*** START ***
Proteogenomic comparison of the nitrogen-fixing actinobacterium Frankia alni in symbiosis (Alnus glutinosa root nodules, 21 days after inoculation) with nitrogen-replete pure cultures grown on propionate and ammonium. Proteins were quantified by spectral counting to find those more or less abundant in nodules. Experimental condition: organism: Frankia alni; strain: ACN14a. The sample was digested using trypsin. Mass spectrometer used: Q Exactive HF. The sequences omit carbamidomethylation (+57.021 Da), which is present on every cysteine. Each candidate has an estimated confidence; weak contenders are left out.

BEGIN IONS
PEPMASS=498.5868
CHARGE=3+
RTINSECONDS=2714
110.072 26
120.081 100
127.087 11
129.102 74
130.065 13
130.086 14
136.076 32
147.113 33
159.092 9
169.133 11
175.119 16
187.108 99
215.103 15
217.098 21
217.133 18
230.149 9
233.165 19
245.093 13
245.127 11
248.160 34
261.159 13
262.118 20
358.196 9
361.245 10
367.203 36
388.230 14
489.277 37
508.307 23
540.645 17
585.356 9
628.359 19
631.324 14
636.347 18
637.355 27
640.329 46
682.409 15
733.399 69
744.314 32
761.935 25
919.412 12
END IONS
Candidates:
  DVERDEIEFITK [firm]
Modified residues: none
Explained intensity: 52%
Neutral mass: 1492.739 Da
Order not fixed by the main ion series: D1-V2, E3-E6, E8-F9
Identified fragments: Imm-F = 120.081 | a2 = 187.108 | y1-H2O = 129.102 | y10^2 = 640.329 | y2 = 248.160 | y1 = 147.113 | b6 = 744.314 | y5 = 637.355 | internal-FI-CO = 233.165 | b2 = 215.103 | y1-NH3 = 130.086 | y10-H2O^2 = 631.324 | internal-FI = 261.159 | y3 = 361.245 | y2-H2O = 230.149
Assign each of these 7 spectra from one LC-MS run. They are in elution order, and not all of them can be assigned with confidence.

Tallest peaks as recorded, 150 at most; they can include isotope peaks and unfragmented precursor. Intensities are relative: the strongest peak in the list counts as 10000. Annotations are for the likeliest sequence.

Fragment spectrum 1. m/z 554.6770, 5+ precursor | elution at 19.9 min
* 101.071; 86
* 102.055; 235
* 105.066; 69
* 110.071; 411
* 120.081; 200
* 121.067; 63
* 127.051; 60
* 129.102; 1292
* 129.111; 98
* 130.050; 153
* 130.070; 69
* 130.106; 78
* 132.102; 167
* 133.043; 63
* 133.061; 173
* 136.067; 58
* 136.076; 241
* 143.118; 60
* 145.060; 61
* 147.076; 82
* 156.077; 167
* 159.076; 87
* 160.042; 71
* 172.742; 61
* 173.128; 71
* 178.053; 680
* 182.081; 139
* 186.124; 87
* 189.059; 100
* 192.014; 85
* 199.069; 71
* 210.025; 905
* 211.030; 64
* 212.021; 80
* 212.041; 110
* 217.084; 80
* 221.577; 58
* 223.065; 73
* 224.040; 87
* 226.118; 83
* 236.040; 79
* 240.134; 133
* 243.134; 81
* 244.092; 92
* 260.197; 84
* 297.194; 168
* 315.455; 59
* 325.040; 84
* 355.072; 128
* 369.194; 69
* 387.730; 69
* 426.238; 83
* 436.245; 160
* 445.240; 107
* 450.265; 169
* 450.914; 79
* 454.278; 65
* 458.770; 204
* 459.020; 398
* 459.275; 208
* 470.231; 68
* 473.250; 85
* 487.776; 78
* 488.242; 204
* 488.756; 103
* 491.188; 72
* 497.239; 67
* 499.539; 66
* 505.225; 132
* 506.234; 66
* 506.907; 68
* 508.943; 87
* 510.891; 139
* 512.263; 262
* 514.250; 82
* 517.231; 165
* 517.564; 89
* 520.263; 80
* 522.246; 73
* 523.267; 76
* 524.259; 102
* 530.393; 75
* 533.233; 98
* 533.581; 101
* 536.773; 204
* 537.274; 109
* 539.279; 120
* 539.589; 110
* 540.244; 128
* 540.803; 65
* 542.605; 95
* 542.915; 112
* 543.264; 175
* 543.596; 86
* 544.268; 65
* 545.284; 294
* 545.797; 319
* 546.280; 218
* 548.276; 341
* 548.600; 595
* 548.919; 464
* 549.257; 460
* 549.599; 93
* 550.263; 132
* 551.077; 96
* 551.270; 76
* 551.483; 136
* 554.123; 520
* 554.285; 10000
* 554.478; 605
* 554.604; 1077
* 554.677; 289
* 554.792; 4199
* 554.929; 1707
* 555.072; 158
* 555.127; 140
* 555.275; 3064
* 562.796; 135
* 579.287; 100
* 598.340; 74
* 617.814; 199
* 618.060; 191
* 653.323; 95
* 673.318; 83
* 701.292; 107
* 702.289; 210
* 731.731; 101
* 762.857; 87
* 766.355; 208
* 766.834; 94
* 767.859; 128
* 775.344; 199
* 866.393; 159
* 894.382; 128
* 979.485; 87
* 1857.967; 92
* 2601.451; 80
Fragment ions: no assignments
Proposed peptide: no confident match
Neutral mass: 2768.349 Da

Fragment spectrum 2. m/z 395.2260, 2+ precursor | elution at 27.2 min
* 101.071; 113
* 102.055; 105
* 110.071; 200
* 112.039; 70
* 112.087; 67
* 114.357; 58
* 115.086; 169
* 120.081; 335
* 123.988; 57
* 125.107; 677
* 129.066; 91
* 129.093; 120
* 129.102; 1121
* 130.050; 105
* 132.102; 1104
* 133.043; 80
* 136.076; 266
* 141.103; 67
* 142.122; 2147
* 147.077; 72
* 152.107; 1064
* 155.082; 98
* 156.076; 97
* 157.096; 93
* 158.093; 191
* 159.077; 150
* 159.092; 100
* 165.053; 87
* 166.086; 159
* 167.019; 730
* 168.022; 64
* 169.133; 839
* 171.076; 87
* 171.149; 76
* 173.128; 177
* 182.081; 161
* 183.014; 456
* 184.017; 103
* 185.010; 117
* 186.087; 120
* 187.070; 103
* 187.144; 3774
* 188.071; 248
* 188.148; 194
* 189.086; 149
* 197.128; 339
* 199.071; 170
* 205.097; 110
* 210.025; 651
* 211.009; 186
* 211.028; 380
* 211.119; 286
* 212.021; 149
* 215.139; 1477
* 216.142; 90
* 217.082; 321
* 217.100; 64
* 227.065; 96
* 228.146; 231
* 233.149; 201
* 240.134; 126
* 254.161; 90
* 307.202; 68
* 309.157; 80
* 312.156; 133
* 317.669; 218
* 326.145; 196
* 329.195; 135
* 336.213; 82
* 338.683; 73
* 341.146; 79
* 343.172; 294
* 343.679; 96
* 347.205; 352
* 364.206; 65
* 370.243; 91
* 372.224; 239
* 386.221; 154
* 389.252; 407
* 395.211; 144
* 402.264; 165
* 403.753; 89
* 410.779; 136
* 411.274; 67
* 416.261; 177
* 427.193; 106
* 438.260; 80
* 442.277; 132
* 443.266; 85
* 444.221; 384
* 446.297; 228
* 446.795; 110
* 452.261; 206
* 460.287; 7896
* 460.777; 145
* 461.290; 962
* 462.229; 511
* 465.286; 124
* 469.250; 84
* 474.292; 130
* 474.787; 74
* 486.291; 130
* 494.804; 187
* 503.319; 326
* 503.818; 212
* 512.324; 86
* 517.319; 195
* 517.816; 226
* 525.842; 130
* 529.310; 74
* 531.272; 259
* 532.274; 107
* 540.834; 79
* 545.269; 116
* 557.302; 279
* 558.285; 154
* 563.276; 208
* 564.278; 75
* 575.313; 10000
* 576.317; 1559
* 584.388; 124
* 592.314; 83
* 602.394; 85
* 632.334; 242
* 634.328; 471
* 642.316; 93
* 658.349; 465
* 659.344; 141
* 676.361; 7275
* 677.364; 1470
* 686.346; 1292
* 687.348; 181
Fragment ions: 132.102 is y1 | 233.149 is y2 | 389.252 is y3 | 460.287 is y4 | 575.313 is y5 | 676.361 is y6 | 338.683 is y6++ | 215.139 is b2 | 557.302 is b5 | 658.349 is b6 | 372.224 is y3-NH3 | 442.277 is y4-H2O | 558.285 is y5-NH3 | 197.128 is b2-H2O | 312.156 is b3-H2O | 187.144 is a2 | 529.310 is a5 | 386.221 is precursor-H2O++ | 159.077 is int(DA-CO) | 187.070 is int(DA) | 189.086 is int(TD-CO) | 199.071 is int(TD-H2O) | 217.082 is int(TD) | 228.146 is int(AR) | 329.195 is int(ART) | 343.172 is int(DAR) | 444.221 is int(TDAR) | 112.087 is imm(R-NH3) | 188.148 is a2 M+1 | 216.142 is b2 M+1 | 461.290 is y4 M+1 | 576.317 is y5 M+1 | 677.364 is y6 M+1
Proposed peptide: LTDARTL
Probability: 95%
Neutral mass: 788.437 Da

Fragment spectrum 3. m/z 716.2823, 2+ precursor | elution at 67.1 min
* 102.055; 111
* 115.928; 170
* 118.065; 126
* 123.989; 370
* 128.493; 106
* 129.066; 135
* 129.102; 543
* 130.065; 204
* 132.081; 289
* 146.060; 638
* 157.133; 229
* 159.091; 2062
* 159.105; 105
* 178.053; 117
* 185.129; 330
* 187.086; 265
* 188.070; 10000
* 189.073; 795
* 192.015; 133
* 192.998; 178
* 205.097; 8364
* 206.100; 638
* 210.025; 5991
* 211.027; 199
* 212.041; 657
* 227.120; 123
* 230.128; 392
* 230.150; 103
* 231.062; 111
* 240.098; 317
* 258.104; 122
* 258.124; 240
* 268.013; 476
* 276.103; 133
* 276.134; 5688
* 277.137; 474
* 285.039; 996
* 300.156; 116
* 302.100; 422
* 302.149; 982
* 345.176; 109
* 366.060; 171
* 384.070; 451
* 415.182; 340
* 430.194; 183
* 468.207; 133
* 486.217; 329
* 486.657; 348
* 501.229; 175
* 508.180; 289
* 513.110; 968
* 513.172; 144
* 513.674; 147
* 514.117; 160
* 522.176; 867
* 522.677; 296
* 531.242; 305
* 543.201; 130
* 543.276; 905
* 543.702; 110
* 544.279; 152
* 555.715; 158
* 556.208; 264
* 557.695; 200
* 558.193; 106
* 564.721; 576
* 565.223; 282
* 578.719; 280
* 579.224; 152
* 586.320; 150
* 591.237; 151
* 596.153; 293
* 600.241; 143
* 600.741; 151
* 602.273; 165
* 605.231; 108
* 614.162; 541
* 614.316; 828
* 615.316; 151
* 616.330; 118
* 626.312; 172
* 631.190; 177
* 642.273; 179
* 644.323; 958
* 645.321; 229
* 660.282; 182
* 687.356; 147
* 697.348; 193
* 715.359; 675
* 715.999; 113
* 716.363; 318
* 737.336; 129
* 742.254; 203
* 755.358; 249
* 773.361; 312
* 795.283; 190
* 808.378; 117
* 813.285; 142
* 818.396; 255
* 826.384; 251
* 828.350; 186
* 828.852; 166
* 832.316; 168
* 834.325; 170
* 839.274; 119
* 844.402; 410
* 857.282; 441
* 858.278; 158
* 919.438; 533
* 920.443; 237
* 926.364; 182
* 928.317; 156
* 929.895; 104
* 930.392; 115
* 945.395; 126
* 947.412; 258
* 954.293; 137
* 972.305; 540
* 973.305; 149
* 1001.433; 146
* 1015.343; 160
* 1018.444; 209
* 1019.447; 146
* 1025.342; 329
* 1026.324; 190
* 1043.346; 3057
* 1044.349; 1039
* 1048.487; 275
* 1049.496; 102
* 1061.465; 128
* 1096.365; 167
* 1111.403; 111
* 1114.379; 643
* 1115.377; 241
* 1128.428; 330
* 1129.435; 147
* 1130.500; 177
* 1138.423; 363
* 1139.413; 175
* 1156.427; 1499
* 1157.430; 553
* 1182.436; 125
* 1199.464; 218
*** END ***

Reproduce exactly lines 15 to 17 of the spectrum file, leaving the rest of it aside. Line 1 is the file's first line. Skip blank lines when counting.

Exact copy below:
169.133 11
175.119 16
187.108 99